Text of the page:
Rand lets the power go, reluctantly, and numbly notes that Min looks afraid of him. He thinks that he barely remembers what it was like to kill Ilyena, but now he knew exactly what it feels like to kill a loved one. He whispers that it is done.

“The last that could be done to me,” he said, surprised at his own calmness. “They have taken everything from me now.”

Min asks what he means, and Rand apologizes to her that the laughter and flexibility she wanted from him are things he can no longer give. He decides that to be hard as steel is not enough; from now on, he is cuendillar.

They could not break or bend him.

It was done.

So, I gave myself a raging monster of a headache when I initially acquired TGS, because I read the entire behemoth of a book through in a matter of hours, almost without pause. I say “almost,” because there were a couple of points where I had to stop.

Most of the pauses were for pesky real life reasons, like getting off the subway before I missed my stop, and such, but this chapter was the only place I stopped because of the story itself. I didn’t just stop, either; I put the book down and physically walked away from it for a bit, in fact, because of how upset I became. I was really rather surprised by the strength of my reaction, even though in retrospect I really shouldn’t have been.

Lois McMaster Bujold once said (paraphrased) that one of her mantras in approaching how to tell a story was to ask herself, “what is the worst possible thing I can do to these people?”, and then make it happen. And, well. From that perspective, this chapter earns a goddamn gold star in storytelling, because that is pretty much exactly what it is for Rand — the worst thing that could possibly happen to him. And that meant it was really, really hard to read — however necessary and inevitable that it was that it had to happen.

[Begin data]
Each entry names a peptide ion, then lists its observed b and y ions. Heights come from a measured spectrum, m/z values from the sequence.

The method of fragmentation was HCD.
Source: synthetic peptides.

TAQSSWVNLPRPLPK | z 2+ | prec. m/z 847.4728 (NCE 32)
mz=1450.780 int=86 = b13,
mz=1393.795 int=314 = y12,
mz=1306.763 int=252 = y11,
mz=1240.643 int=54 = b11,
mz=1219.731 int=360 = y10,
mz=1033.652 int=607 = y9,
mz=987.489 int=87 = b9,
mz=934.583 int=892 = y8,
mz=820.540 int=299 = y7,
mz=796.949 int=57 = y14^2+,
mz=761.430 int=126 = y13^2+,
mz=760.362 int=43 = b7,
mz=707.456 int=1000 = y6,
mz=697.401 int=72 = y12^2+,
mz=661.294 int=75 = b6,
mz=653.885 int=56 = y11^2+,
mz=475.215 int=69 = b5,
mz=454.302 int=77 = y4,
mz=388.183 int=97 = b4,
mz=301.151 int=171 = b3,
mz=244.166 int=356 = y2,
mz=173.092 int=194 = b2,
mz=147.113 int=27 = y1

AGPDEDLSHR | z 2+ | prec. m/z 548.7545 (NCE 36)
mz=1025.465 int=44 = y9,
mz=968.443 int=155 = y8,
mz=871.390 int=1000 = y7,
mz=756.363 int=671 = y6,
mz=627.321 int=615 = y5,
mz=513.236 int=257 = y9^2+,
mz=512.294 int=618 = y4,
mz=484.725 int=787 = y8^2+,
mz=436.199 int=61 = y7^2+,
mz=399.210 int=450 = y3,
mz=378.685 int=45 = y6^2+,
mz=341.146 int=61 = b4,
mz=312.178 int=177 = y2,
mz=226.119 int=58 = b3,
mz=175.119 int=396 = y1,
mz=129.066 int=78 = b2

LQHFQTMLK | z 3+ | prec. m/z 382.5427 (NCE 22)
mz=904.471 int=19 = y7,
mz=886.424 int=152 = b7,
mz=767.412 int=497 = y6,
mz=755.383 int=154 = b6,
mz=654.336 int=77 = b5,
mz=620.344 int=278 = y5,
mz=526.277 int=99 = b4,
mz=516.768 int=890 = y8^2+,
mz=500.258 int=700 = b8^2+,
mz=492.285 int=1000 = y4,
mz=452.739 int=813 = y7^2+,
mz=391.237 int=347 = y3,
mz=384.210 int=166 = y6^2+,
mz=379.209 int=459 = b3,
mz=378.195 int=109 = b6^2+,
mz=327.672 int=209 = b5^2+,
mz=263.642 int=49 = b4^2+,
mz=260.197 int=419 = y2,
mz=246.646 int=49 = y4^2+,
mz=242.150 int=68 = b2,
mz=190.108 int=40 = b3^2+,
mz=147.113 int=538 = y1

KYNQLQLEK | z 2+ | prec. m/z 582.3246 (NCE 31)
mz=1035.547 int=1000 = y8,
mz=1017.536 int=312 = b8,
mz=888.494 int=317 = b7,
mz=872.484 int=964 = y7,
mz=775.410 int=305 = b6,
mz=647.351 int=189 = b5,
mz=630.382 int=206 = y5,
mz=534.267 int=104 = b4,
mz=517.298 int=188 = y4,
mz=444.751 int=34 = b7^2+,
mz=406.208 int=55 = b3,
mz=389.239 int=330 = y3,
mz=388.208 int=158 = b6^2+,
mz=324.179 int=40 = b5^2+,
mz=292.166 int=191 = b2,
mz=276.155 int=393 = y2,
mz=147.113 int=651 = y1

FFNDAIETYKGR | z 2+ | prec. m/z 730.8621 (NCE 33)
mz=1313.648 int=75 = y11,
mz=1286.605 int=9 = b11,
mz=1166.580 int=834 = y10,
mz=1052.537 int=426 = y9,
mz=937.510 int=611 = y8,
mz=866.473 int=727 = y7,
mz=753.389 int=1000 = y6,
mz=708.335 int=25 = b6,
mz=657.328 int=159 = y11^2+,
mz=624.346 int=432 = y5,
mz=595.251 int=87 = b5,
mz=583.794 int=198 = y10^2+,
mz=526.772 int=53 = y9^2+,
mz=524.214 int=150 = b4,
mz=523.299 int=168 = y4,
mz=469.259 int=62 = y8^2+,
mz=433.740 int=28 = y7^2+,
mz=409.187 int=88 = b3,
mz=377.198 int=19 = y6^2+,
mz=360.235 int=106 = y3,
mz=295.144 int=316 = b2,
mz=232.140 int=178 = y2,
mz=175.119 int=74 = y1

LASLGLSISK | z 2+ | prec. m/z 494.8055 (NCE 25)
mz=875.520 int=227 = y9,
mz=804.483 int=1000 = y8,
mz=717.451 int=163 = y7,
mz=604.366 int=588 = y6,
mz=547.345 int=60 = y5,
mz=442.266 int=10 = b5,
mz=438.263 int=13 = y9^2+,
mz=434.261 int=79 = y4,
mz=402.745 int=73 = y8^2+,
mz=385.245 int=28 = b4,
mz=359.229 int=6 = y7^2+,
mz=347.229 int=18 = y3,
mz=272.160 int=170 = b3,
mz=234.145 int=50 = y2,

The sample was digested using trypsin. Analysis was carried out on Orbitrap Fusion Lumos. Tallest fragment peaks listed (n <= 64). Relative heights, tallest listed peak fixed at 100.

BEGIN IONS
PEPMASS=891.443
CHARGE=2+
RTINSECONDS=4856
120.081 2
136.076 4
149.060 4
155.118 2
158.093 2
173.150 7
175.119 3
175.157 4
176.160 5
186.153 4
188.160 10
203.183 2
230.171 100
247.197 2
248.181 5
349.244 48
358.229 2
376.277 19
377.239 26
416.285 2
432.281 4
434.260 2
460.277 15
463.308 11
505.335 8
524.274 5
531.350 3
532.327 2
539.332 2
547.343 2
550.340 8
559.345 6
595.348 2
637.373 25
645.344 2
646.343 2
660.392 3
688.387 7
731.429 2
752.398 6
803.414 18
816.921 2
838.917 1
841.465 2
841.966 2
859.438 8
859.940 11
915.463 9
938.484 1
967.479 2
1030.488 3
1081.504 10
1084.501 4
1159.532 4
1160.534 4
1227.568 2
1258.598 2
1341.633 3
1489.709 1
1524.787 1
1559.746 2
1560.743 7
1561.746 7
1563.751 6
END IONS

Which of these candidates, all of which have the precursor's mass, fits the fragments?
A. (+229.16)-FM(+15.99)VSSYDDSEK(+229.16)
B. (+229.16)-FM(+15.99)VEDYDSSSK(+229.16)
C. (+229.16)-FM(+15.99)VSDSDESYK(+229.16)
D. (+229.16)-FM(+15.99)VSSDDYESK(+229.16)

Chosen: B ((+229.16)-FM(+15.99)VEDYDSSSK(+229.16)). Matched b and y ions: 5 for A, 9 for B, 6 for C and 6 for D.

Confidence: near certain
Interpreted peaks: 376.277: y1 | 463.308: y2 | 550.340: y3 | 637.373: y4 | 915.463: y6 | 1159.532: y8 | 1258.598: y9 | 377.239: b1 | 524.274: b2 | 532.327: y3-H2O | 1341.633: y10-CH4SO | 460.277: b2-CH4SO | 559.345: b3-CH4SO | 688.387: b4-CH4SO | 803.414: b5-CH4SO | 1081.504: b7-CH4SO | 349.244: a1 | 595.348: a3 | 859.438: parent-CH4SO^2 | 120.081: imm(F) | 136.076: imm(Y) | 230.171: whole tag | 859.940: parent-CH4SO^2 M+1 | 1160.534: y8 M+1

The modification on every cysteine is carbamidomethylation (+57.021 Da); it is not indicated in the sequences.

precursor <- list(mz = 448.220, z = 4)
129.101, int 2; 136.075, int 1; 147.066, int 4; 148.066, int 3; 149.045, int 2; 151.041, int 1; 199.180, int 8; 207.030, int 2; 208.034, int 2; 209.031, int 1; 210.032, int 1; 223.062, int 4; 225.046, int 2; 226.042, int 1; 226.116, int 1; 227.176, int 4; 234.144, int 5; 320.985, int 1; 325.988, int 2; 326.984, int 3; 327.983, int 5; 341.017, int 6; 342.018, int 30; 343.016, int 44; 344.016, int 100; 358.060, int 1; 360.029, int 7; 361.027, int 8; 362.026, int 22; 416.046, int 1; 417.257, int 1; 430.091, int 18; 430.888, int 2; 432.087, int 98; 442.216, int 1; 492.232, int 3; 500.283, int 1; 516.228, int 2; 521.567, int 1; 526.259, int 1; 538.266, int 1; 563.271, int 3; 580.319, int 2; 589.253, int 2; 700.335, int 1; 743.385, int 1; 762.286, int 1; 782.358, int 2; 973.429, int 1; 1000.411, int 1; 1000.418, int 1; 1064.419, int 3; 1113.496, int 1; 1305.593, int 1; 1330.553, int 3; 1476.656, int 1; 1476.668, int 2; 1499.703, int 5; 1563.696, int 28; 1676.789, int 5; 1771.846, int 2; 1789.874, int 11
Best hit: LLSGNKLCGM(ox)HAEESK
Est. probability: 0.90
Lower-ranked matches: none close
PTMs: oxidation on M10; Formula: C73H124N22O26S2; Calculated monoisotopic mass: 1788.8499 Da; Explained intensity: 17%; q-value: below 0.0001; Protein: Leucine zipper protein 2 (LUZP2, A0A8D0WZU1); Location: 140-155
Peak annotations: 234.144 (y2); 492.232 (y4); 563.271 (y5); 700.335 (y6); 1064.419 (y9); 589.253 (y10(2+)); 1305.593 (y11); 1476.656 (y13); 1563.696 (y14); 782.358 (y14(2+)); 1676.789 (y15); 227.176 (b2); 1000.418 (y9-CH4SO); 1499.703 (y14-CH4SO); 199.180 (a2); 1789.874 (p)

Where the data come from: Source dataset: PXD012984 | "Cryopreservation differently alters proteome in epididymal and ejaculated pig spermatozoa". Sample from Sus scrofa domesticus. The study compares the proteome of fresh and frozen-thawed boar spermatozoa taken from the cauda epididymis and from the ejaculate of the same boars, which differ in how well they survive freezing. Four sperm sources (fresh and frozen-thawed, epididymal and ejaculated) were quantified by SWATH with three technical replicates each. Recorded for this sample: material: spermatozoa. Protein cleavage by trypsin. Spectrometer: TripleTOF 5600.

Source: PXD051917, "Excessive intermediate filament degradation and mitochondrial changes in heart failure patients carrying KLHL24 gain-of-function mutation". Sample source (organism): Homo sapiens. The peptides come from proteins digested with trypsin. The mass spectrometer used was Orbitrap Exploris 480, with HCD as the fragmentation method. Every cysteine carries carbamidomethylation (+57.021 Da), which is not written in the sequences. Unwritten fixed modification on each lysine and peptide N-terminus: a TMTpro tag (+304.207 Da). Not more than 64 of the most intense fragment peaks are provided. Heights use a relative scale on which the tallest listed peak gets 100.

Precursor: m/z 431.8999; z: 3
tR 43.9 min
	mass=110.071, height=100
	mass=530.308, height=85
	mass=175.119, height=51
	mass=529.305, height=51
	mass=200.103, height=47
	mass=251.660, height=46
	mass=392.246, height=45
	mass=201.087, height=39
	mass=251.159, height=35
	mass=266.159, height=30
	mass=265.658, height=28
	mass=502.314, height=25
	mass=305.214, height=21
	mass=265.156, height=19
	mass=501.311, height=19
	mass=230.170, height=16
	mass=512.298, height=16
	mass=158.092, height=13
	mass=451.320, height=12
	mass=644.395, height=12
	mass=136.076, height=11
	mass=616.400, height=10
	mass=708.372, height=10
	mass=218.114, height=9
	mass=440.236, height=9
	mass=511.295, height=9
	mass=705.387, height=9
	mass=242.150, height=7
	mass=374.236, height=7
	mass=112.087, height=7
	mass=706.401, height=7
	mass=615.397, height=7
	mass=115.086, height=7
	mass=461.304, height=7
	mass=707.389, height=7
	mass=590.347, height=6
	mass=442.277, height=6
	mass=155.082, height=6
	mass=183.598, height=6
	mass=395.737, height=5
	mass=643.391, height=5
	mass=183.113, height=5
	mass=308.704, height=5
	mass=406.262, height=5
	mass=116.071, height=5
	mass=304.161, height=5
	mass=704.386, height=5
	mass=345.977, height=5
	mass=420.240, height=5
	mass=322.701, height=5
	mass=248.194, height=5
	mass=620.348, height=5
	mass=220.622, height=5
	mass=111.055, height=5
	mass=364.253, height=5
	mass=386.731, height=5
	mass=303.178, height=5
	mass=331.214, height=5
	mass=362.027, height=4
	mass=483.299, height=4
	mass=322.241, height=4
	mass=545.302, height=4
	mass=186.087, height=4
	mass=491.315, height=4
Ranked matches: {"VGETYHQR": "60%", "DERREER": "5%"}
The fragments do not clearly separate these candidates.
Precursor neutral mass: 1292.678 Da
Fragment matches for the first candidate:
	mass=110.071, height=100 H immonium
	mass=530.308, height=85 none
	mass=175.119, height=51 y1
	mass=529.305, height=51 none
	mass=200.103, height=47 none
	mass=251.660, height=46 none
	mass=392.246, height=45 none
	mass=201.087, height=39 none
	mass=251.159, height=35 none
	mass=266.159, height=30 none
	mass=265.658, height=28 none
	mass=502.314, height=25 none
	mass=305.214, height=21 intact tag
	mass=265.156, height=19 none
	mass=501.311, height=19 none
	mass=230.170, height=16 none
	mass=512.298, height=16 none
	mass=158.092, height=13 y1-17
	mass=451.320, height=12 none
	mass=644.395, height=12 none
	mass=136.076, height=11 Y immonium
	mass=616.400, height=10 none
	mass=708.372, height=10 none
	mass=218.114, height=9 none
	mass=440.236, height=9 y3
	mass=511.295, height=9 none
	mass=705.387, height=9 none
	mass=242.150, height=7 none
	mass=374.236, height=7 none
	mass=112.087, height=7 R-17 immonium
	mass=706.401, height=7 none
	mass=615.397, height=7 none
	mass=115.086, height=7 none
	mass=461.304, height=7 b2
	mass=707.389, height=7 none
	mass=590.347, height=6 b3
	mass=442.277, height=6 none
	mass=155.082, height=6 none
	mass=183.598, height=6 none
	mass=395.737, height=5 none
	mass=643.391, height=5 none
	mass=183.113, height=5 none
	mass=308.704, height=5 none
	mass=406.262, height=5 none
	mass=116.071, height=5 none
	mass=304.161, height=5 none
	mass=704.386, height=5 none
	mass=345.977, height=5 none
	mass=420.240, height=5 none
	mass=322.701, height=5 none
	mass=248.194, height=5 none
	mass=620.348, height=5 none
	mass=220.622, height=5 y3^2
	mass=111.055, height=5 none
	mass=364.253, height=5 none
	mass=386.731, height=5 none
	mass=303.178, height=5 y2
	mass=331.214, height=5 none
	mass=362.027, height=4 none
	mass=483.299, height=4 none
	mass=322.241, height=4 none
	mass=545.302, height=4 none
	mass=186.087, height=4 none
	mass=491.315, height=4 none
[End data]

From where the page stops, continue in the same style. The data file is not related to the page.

Another plot technique I’ve talked about before is a term that is commonly used in scriptwriting, but is perfectly applicable across mediums to any protagonist’s journey, particularly heroic ones, which is the concept of the midpoint: the point in the story where the protagonist reaches his personal nadir, or lowest possible point, and seems furthest from reaching his goal.

I remember that before TGS came out I was of the opinion that Rand’s midpoint was in TPOD (specifically, when he went bugshit with Callandor and wiped out half of his own troops), but obviously I was seriously, seriously wrong on that score. TGS very very very unmistakably contains Rand’s real low point as a character, and it begins here. And this is both totally awesome and utterly sucky, if I may be allowed to use the formal academic terms here.

On the one hand, it is totally awesome, because this nadir absolutely had to happen, from a narrative integrity viewpoint. The unspoken qualifier to Bujold’s storytelling rule I mentioned above is that the “worst possible thing” she does to her characters is not the equivalent of “rocks fall, everyone dies” (i.e. insurmountable disaster), but the worst possible thing that the character(s) can still overcome and grow from. A character’s triumphs, after all, are only worth as much as the obstacles she has to overcome to achieve them; the more difficult the trial, the more satisfying it is when the character prevails against it.